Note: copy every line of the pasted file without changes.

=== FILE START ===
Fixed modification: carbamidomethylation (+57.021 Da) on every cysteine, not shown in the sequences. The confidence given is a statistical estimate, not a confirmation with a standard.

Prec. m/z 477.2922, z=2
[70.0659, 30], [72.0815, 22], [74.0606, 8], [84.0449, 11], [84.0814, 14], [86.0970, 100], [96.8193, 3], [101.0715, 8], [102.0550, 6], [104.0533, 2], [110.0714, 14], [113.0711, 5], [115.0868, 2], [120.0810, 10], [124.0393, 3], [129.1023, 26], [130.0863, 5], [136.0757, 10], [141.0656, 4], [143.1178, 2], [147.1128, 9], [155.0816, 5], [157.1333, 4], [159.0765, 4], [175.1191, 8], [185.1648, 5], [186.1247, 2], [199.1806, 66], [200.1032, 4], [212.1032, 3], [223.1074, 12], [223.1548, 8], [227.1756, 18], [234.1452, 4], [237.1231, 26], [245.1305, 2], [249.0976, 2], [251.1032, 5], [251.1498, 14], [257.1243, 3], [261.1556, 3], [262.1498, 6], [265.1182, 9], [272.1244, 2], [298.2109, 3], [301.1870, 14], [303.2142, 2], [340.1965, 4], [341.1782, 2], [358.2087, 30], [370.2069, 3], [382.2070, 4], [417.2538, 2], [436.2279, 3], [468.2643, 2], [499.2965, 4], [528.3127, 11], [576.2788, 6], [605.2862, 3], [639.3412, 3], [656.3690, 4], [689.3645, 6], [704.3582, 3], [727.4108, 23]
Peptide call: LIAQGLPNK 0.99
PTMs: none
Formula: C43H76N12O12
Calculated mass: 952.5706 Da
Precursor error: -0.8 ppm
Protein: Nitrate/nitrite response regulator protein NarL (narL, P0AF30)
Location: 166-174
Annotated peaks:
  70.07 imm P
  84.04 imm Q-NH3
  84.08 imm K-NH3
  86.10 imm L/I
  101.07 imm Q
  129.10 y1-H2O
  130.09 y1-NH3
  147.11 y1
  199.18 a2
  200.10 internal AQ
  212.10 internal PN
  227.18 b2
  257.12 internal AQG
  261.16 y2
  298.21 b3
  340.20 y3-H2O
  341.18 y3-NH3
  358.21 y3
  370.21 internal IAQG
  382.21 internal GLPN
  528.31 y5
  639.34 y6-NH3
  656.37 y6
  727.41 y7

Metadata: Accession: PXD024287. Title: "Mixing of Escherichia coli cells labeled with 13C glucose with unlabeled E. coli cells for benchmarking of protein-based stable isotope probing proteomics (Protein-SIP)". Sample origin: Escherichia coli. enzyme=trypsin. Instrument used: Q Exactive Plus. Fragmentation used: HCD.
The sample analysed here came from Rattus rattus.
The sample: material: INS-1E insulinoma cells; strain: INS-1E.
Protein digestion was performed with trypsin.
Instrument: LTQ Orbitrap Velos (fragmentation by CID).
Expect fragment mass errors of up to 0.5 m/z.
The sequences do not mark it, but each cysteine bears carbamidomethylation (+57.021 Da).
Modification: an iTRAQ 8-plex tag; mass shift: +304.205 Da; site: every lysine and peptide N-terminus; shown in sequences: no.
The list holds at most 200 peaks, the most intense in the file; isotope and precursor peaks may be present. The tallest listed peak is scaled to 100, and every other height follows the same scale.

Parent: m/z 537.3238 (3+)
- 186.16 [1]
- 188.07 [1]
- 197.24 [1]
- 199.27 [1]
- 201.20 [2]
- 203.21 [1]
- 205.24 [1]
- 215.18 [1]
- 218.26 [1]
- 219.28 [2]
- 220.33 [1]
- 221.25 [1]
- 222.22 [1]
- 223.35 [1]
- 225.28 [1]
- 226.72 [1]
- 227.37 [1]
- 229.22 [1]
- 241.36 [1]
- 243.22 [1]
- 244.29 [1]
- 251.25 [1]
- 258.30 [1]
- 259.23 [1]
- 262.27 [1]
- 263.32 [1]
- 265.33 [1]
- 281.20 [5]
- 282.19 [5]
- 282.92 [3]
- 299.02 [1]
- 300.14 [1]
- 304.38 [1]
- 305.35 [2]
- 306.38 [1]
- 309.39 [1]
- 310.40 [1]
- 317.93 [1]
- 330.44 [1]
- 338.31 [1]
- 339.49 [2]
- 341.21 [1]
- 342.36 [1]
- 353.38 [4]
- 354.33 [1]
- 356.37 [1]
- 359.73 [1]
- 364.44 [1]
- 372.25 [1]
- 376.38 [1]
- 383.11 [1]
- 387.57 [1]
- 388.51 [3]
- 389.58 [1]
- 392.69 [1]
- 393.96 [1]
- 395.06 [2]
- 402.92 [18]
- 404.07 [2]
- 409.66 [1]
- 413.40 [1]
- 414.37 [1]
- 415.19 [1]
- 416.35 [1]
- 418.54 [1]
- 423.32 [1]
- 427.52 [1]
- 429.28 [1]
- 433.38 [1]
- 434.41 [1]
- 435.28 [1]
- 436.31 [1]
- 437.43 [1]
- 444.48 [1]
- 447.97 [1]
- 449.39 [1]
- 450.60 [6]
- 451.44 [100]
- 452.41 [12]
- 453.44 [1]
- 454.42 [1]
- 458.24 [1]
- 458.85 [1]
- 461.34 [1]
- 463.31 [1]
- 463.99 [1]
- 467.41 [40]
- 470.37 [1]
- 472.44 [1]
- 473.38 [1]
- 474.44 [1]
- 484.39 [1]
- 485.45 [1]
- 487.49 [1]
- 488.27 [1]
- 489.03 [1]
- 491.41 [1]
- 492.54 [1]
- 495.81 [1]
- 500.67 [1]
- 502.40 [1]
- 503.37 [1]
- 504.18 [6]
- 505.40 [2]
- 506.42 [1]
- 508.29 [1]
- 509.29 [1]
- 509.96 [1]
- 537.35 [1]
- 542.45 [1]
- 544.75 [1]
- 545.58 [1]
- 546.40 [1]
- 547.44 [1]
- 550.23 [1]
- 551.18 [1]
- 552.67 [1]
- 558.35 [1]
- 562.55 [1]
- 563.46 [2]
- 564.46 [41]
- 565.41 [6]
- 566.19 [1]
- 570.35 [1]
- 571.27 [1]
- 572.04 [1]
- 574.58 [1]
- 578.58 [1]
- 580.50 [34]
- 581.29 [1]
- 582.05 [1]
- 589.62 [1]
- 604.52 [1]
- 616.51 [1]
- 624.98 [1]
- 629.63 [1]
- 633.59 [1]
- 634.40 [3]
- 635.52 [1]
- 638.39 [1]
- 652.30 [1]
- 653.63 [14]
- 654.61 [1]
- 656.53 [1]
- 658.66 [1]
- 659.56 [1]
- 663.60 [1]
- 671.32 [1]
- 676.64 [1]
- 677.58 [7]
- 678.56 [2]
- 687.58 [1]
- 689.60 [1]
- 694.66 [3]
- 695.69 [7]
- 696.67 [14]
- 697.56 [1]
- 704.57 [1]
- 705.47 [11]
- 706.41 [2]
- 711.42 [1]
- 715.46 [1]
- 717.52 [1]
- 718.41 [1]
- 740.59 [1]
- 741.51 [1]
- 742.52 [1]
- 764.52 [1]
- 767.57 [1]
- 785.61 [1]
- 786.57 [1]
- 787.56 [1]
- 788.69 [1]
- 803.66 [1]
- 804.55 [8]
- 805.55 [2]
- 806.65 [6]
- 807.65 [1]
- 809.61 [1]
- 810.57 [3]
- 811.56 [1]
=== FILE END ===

Fixed modification: carbamidomethylation (+57.021 Da) on every cysteine, not shown in the sequences. The confidence given is a statistical estimate, not a confirmation with a standard.

Prec. m/z 477.2922, z=2
[70.0659, 30], [72.0815, 22], [74.0606, 8], [84.0449, 11], [84.0814, 14], [86.0970, 100], [96.8193, 3], [101.0715, 8], [102.0550, 6], [104.0533, 2], [110.0714, 14], [113.0711, 5], [115.0868, 2], [120.0810, 10], [124.0393, 3], [129.1023, 26], [130.0863, 5], [136.0757, 10], [141.0656, 4], [143.1178, 2], [147.1128, 9], [155.0816, 5], [157.1333, 4], [159.0765, 4], [175.1191, 8], [185.1648, 5], [186.1247, 2], [199.1806, 66], [200.1032, 4], [212.1032, 3], [223.1074, 12], [223.1548, 8], [227.1756, 18], [234.1452, 4], [237.1231, 26], [245.1305, 2], [249.0976, 2], [251.1032, 5], [251.1498, 14], [257.1243, 3], [261.1556, 3], [262.1498, 6], [265.1182, 9], [272.1244, 2], [298.2109, 3], [301.1870, 14], [303.2142, 2], [340.1965, 4], [341.1782, 2], [358.2087, 30], [370.2069, 3], [382.2070, 4], [417.2538, 2], [436.2279, 3], [468.2643, 2], [499.2965, 4], [528.3127, 11], [576.2788, 6], [605.2862, 3], [639.3412, 3], [656.3690, 4], [689.3645, 6], [704.3582, 3], [727.4108, 23]
Peptide call: LIAQGLPNK 0.99
PTMs: none
Formula: C43H76N12O12
Calculated mass: 952.5706 Da
Precursor error: -0.8 ppm
Protein: Nitrate/nitrite response regulator protein NarL (narL, P0AF30)
Location: 166-174
Annotated peaks:
  70.07 imm P
  84.04 imm Q-NH3
  84.08 imm K-NH3
  86.10 imm L/I
  101.07 imm Q
  129.10 y1-H2O
  130.09 y1-NH3
  147.11 y1
  199.18 a2
  200.10 internal AQ
  212.10 internal PN
  227.18 b2
  257.12 internal AQG
  261.16 y2
  298.21 b3
  340.20 y3-H2O
  341.18 y3-NH3
  358.21 y3
  370.21 internal IAQG
  382.21 internal GLPN
  528.31 y5
  639.34 y6-NH3
  656.37 y6
  727.41 y7

Metadata: Accession: PXD024287. Title: "Mixing of Escherichia coli cells labeled with 13C glucose with unlabeled E. coli cells for benchmarking of protein-based stable isotope probing proteomics (Protein-SIP)". Sample origin: Escherichia coli. enzyme=trypsin. Instrument used: Q Exactive Plus. Fragmentation used: HCD.
The sample analysed here came from Rattus rattus.
The sample: material: INS-1E insulinoma cells; strain: INS-1E.
Protein digestion was performed with trypsin.
Instrument: LTQ Orbitrap Velos (fragmentation by CID).
Expect fragment mass errors of up to 0.5 m/z.
The sequences do not mark it, but each cysteine bears carbamidomethylation (+57.021 Da).
Modification: an iTRAQ 8-plex tag; mass shift: +304.205 Da; site: every lysine and peptide N-terminus; shown in sequences: no.
The list holds at most 200 peaks, the most intense in the file; isotope and precursor peaks may be present. The tallest listed peak is scaled to 100, and every other height follows the same scale.

Parent: m/z 537.3238 (3+)
- 186.16 [1]
- 188.07 [1]
- 197.24 [1]
- 199.27 [1]
- 201.20 [2]
- 203.21 [1]
- 205.24 [1]
- 215.18 [1]
- 218.26 [1]
- 219.28 [2]
- 220.33 [1]
- 221.25 [1]
- 222.22 [1]
- 223.35 [1]
- 225.28 [1]
- 226.72 [1]
- 227.37 [1]
- 229.22 [1]
- 241.36 [1]
- 243.22 [1]
- 244.29 [1]
- 251.25 [1]
- 258.30 [1]
- 259.23 [1]
- 262.27 [1]
- 263.32 [1]
- 265.33 [1]
- 281.20 [5]
- 282.19 [5]
- 282.92 [3]
- 299.02 [1]
- 300.14 [1]
- 304.38 [1]
- 305.35 [2]
- 306.38 [1]
- 309.39 [1]
- 310.40 [1]
- 317.93 [1]
- 330.44 [1]
- 338.31 [1]
- 339.49 [2]
- 341.21 [1]
- 342.36 [1]
- 353.38 [4]
- 354.33 [1]
- 356.37 [1]
- 359.73 [1]
- 364.44 [1]
- 372.25 [1]
- 376.38 [1]
- 383.11 [1]
- 387.57 [1]
- 388.51 [3]
- 389.58 [1]
- 392.69 [1]
- 393.96 [1]
- 395.06 [2]
- 402.92 [18]
- 404.07 [2]
- 409.66 [1]
- 413.40 [1]
- 414.37 [1]
- 415.19 [1]
- 416.35 [1]
- 418.54 [1]
- 423.32 [1]
- 427.52 [1]
- 429.28 [1]
- 433.38 [1]
- 434.41 [1]
- 435.28 [1]
- 436.31 [1]
- 437.43 [1]
- 444.48 [1]
- 447.97 [1]
- 449.39 [1]
- 450.60 [6]
- 451.44 [100]
- 452.41 [12]
- 453.44 [1]
- 454.42 [1]
- 458.24 [1]
- 458.85 [1]
- 461.34 [1]
- 463.31 [1]
- 463.99 [1]
- 467.41 [40]
- 470.37 [1]
- 472.44 [1]
- 473.38 [1]
- 474.44 [1]
- 484.39 [1]
- 485.45 [1]
- 487.49 [1]
- 488.27 [1]
- 489.03 [1]
- 491.41 [1]
- 492.54 [1]
- 495.81 [1]
- 500.67 [1]
- 502.40 [1]
- 503.37 [1]
- 504.18 [6]
- 505.40 [2]
- 506.42 [1]
- 508.29 [1]
- 509.29 [1]
- 509.96 [1]
- 537.35 [1]
- 542.45 [1]
- 544.75 [1]
- 545.58 [1]
- 546.40 [1]
- 547.44 [1]
- 550.23 [1]
- 551.18 [1]
- 552.67 [1]
- 558.35 [1]
- 562.55 [1]
- 563.46 [2]
- 564.46 [41]
- 565.41 [6]
- 566.19 [1]
- 570.35 [1]
- 571.27 [1]
- 572.04 [1]
- 574.58 [1]
- 578.58 [1]
- 580.50 [34]
- 581.29 [1]
- 582.05 [1]
- 589.62 [1]
- 604.52 [1]
- 616.51 [1]
- 624.98 [1]
- 629.63 [1]
- 633.59 [1]
- 634.40 [3]
- 635.52 [1]
- 638.39 [1]
- 652.30 [1]
- 653.63 [14]
- 654.61 [1]
- 656.53 [1]
- 658.66 [1]
- 659.56 [1]
- 663.60 [1]
- 671.32 [1]
- 676.64 [1]
- 677.58 [7]
- 678.56 [2]
- 687.58 [1]
- 689.60 [1]
- 694.66 [3]
- 695.69 [7]
- 696.67 [14]
- 697.56 [1]
- 704.57 [1]
- 705.47 [11]
- 706.41 [2]
- 711.42 [1]
- 715.46 [1]
- 717.52 [1]
- 718.41 [1]
- 740.59 [1]
- 741.51 [1]
- 742.52 [1]
- 764.52 [1]
- 767.57 [1]
- 785.61 [1]
- 786.57 [1]
- 787.56 [1]
- 788.69 [1]
- 803.66 [1]
- 804.55 [8]
- 805.55 [2]
- 806.65 [6]
- 807.65 [1]
- 809.61 [1]
- 810.57 [3]
- 811.56 [1]